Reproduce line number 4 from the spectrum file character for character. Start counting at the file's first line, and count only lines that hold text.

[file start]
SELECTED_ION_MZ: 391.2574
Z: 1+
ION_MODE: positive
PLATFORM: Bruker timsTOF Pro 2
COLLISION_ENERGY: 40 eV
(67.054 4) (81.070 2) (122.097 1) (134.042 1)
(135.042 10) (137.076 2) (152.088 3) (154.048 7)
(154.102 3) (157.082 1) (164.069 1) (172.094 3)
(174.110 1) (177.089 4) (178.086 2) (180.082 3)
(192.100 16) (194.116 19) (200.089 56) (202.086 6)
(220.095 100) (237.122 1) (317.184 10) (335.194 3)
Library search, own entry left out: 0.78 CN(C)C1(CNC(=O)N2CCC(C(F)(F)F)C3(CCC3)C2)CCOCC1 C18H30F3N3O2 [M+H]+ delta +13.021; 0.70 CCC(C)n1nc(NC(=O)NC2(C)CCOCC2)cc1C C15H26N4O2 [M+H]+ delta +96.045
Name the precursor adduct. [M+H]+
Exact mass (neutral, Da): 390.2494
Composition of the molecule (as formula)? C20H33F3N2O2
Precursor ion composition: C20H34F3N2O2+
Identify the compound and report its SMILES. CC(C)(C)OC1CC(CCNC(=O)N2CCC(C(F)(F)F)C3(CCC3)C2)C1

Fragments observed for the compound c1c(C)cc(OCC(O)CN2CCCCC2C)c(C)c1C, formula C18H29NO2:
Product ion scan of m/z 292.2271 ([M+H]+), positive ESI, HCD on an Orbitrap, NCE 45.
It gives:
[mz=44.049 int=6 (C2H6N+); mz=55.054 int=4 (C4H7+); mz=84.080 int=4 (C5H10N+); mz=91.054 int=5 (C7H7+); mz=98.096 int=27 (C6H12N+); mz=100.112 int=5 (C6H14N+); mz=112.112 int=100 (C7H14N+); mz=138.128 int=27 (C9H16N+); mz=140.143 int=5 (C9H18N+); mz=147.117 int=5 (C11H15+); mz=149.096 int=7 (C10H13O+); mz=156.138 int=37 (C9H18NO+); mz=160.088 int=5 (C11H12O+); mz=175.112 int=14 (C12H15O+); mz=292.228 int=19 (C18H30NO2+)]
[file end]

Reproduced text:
PLATFORM: Bruker timsTOF Pro 2